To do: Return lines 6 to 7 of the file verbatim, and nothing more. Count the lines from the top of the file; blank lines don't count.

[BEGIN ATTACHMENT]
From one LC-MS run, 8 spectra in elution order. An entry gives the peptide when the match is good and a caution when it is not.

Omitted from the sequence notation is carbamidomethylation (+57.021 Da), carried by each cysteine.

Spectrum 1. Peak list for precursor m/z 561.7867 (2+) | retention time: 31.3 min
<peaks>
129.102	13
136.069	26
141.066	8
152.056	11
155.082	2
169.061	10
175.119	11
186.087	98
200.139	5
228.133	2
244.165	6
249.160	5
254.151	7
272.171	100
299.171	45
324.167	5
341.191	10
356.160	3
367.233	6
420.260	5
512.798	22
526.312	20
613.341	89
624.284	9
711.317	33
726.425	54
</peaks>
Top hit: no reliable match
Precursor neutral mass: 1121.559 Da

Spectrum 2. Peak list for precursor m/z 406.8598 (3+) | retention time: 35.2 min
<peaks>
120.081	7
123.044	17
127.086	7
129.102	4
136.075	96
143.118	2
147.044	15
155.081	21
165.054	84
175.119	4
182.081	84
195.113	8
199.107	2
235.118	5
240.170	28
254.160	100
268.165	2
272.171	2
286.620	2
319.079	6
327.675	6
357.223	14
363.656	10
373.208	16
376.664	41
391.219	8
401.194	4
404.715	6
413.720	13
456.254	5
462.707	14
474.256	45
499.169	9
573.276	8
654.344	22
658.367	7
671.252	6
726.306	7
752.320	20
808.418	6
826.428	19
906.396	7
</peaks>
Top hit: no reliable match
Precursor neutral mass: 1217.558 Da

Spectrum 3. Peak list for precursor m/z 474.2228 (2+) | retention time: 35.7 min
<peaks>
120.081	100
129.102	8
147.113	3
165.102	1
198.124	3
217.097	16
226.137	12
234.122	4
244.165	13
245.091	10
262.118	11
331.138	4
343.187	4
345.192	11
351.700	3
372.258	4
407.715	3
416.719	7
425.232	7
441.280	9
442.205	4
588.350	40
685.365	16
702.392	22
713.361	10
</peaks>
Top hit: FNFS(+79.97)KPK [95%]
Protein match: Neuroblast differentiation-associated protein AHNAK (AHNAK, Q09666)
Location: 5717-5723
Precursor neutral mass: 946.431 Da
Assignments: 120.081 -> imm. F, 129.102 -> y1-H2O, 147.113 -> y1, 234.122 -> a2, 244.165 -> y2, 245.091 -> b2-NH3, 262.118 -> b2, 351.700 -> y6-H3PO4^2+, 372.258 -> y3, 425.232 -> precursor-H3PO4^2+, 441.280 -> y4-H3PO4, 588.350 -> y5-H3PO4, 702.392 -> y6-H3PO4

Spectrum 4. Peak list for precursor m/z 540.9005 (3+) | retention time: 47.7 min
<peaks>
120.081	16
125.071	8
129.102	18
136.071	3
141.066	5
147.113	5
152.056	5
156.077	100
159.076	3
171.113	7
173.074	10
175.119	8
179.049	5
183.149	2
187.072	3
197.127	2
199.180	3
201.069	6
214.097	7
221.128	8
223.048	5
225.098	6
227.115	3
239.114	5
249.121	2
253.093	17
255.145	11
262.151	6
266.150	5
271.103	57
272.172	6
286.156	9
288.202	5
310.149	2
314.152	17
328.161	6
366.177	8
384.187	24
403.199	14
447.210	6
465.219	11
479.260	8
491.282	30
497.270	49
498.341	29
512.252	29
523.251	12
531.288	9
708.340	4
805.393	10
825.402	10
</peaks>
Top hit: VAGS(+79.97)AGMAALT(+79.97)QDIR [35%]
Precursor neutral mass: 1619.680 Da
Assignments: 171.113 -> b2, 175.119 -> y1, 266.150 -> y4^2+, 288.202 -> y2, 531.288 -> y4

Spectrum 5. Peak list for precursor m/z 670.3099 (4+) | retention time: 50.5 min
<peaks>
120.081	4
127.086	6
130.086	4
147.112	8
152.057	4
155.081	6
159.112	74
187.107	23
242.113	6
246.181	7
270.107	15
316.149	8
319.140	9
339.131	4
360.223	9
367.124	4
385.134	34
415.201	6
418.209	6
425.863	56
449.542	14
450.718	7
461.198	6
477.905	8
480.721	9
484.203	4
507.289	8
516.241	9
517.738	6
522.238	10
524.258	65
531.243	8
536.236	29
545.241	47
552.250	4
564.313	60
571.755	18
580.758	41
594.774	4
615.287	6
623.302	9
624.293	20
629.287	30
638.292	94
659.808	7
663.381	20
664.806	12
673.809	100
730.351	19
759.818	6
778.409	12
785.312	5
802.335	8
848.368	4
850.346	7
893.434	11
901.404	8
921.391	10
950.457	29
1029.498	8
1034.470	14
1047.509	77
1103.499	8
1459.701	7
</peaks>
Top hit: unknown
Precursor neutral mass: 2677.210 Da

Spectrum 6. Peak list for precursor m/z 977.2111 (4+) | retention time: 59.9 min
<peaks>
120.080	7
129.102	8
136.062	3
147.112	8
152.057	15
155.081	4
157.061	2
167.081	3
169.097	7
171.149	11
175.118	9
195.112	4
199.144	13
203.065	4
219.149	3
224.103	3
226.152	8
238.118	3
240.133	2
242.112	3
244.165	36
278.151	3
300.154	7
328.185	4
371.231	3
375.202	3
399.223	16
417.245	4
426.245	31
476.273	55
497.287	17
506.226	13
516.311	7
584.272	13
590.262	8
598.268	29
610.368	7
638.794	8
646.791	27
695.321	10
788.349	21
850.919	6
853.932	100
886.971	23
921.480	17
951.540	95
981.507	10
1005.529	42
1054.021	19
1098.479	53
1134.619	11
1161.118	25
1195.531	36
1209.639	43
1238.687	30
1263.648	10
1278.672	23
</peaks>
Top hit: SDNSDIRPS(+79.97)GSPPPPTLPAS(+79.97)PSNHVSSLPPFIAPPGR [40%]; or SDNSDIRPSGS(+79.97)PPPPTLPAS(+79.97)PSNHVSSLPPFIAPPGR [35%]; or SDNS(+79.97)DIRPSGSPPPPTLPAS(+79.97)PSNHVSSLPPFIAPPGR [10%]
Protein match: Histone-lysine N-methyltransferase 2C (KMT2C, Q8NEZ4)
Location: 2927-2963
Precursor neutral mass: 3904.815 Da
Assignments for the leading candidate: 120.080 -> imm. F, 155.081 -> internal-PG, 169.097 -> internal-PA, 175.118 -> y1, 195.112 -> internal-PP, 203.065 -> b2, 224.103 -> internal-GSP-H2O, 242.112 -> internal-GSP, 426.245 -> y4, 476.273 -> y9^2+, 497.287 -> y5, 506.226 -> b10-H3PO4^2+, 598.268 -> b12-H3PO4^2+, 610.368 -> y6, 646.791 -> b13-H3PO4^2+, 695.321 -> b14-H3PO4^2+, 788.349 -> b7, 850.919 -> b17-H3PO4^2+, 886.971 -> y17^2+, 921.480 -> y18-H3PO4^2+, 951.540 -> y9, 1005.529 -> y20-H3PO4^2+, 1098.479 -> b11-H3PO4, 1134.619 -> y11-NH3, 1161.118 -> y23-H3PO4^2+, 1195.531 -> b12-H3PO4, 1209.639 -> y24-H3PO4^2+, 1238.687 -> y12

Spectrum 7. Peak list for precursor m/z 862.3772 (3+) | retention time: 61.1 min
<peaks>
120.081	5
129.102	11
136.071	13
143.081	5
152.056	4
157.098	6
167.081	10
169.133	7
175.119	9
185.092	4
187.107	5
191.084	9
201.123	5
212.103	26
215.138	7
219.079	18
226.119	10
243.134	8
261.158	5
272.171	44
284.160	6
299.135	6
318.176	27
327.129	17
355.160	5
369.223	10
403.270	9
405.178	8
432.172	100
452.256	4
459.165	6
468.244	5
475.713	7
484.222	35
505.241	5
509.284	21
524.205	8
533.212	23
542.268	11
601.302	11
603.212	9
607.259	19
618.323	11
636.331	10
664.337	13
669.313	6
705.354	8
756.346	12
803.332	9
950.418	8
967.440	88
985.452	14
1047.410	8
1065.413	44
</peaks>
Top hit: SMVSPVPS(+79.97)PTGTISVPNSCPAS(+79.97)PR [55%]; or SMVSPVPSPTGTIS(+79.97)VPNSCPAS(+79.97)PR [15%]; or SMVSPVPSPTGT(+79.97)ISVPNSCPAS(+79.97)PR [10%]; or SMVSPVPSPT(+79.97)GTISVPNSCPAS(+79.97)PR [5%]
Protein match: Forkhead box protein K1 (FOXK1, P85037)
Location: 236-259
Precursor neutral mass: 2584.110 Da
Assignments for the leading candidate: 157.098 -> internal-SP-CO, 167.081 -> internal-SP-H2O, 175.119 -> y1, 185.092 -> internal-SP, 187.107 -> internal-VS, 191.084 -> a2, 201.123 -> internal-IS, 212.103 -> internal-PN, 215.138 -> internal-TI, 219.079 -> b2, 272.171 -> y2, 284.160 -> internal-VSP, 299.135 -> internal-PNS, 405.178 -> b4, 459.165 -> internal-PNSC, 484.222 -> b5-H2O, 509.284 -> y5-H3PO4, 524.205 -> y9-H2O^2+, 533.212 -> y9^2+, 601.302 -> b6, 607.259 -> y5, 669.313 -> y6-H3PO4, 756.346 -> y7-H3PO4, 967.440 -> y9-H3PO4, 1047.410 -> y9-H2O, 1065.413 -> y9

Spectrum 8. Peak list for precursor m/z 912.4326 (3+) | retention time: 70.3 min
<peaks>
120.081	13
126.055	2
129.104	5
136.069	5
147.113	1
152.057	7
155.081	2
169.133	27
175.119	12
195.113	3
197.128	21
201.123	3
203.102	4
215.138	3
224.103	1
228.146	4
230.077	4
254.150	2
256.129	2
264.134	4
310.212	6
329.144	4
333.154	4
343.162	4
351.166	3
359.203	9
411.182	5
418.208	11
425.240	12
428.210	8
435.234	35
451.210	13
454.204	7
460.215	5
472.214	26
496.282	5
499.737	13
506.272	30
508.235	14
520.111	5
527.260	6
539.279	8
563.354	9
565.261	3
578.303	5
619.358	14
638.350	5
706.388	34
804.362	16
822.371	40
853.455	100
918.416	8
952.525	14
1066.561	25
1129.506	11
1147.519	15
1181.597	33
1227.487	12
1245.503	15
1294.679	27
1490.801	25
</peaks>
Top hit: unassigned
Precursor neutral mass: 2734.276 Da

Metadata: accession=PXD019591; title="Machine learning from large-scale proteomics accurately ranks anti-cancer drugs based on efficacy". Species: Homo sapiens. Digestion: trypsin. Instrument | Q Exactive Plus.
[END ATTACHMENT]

136.069	26
141.066	8